Tuesday, November 24, 2009
Bolcom Meets Strauss in the New Century
The New Century Chamber Orchestra is a conductorless string ensemble formed by Stuart Canin in 1992. Last year they appointed the star violin soloist Nadja Salerno-Sonnenberg as their concertmaster and music director, and from most accounts it's been a good mesh. (Click here for a wonderful interview with Nadja by Steven Winn at SFGate.)
The first thing I noticed about the group on Saturday evening at Herbst Theatre was how predominantly female the two dozen performers were, which is a rarity in the classical music world. It's usually the other way around. I asked Maura Lafferty (above), the pleasant p.r. lady of the organization, if the ratio of women to men was 3-to-1 or 4-to-1. "Probably the latter," she replied. The ensemble reminded me a bit of The Women's Philharmonic which used to play a lot of interesting, commissioned music from 1981 to 2004, and who played in the same hall.
The evening began with a few short, self-deprecating remarks by Nadja, above, thanking us for being in the hall when there were so many other events in the neighborhood we might be attending, referring I assume to the Berlin Philharmonic at Davies Hall or "Otello" next door at the San Francisco Opera. "So you couldn't get tickets over there, you were dressed up already, and decided to join us here."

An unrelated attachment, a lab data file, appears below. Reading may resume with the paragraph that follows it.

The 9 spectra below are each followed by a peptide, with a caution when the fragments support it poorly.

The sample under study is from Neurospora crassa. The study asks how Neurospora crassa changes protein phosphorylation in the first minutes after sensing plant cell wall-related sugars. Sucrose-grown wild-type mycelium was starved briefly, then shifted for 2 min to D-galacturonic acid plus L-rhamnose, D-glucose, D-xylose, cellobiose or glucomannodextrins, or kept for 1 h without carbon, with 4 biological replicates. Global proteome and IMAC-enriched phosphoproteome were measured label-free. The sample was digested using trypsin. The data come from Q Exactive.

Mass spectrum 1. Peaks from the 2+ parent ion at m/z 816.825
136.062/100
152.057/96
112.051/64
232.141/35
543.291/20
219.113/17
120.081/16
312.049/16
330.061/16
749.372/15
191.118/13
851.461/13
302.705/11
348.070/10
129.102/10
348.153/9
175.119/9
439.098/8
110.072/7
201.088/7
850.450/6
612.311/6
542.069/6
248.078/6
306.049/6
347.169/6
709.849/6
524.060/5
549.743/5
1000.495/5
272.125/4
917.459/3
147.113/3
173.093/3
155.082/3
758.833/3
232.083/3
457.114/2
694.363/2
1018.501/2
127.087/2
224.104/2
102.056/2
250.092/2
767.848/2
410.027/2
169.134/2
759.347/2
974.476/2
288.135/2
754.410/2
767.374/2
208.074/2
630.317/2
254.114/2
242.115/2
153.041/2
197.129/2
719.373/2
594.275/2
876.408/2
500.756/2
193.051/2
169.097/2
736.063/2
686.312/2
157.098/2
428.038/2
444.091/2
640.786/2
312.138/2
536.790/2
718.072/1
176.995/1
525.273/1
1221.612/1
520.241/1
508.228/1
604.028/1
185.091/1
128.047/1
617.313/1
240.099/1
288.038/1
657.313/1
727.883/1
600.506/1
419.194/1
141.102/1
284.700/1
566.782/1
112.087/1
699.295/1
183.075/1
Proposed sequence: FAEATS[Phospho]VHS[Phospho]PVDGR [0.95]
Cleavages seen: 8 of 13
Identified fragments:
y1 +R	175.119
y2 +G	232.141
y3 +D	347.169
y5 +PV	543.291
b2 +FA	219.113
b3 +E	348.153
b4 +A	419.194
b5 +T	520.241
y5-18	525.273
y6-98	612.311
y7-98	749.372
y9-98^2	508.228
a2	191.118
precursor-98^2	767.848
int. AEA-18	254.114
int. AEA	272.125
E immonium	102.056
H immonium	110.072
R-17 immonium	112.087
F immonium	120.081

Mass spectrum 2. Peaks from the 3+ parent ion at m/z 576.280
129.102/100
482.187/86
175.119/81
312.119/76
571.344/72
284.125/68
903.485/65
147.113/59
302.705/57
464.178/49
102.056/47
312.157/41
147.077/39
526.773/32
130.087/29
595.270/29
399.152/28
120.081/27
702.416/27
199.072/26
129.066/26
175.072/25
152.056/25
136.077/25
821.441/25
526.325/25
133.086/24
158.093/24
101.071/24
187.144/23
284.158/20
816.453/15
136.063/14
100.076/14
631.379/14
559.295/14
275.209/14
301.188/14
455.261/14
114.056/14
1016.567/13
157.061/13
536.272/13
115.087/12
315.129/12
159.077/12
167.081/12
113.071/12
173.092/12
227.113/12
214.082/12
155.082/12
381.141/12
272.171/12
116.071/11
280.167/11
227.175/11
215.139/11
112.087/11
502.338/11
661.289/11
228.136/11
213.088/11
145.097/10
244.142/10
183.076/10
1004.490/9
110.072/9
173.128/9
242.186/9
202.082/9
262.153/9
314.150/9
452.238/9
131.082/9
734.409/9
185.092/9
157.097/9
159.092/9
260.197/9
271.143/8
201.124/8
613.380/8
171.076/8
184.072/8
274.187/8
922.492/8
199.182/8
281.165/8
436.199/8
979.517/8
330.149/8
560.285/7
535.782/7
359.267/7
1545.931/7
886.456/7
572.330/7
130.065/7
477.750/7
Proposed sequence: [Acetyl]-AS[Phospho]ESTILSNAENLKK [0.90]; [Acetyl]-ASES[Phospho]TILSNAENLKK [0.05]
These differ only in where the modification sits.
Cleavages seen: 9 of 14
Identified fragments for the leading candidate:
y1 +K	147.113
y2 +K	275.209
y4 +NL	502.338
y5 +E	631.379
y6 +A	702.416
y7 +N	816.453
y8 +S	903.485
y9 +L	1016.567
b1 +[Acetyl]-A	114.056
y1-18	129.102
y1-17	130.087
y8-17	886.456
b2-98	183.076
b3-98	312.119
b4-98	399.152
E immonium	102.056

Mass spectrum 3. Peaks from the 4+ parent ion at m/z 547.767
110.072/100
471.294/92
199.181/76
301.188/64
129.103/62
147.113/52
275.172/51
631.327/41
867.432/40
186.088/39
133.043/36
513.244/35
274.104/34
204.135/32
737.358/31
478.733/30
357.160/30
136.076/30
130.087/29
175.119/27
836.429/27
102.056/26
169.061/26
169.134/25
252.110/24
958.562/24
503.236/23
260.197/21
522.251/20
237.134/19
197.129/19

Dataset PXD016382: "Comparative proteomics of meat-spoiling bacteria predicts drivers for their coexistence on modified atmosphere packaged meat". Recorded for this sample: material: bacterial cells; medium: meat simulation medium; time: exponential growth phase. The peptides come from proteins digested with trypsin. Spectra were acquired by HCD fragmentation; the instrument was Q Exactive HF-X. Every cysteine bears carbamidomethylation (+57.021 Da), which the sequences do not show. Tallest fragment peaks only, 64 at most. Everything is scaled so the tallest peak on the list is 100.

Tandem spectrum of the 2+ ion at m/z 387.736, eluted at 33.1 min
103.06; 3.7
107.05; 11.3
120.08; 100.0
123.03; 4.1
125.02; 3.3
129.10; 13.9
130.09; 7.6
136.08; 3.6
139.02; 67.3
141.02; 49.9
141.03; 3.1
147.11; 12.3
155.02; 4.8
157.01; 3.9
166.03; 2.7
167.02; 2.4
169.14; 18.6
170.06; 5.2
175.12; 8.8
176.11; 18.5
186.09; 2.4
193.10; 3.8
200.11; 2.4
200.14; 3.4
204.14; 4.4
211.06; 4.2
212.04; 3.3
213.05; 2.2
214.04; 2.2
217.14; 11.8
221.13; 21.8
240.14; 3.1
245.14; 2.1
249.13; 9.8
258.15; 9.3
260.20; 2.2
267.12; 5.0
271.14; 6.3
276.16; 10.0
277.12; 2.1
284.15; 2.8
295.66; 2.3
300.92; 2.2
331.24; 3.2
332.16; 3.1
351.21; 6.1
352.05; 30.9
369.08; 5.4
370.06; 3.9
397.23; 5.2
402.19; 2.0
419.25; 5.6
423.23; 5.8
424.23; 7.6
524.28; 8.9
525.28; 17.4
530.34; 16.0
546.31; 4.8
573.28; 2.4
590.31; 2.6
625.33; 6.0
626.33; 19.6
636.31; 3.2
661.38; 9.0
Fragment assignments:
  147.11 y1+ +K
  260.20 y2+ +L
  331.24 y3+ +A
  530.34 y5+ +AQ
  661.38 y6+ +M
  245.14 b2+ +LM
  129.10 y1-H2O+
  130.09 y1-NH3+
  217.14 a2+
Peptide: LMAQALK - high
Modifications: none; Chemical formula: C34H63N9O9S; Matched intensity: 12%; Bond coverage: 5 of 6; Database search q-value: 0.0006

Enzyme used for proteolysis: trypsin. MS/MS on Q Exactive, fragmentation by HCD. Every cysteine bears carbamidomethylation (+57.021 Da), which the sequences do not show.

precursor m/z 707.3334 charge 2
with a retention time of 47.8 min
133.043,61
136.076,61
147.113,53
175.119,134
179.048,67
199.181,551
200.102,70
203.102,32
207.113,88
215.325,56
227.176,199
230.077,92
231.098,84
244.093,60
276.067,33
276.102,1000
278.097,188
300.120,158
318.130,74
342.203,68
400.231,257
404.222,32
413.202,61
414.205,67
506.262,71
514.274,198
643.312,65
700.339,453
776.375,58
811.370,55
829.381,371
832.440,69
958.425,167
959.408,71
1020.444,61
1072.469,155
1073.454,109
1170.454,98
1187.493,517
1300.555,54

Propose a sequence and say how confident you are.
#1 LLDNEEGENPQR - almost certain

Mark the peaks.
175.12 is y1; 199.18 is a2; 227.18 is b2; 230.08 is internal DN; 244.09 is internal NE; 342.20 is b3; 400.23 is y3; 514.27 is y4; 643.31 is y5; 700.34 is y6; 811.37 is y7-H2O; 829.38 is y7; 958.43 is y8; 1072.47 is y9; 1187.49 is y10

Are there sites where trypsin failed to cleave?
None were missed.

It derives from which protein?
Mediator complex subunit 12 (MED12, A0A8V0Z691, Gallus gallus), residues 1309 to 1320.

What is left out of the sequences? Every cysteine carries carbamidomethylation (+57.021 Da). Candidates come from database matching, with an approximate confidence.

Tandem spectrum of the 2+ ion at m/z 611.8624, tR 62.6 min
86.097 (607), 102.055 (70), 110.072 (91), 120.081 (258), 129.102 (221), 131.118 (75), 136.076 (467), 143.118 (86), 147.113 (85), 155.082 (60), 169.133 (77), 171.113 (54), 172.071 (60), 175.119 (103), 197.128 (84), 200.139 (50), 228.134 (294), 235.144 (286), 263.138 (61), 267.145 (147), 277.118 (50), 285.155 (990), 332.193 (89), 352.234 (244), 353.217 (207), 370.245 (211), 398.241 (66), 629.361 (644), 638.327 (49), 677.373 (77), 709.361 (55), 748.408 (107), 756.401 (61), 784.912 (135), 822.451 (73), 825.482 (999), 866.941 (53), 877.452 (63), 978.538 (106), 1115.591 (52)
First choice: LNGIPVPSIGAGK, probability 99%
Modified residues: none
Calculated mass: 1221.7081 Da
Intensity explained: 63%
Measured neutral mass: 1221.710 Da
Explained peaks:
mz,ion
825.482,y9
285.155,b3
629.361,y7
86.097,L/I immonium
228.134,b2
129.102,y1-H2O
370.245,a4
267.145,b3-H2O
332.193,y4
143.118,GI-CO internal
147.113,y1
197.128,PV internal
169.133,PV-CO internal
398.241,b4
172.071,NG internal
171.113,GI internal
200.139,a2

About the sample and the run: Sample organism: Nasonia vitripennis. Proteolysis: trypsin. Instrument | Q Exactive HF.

She then talked a bit about the program, how it was going to start upbeat with some orchestrated piano rags by American composer William Bolcom, get darker with the same composer's 2005 Serenata Notturna for Oboe and String Quartet, and finally get downright depressing with Richard Strauss' 1944 "Metamorphosen: for 23 solo strings."
In truth, the three rags ("Poltergeist," "Graceful Ghost" and "Incineratorag") were more sinister than what I remember from the Scott Joplin rag fad that overtook the country after the movie "The Sting" was a huge success, and "Metamorphosen" wasn't sad so much as extraordinarily beautiful and exquisitely played by everyone. I had never heard the music before and it instantly became a favorite Strauss piece.
I've been reading about the 71-year-old American composer William Bolcom and his singer wife Joan Morris for decades but never really heard any of his music, which is supposed to be extremely eclectic, from pop parlor songs to symphonies and full-length operas. (Click here for a great recent interview by Georgia Rowe with the composer at SFCV.) His Serenata, with the fine SF Ballet and Opera oboist Laura Griffith as soloist, didn't make me want to rush out and hear more of his music, but it also was perfectly competent and lovely, and I wouldn't mind hearing it again.
The performer who was most fun to watch all night, however, was Candace Guirao (above left) who is the Principal Second Violin. She looked as if she was having a ball the entire evening, and watching her connect up with Nadja and her coperformers with a series of animated looks was a reminder why it can be so much fun to watch live music.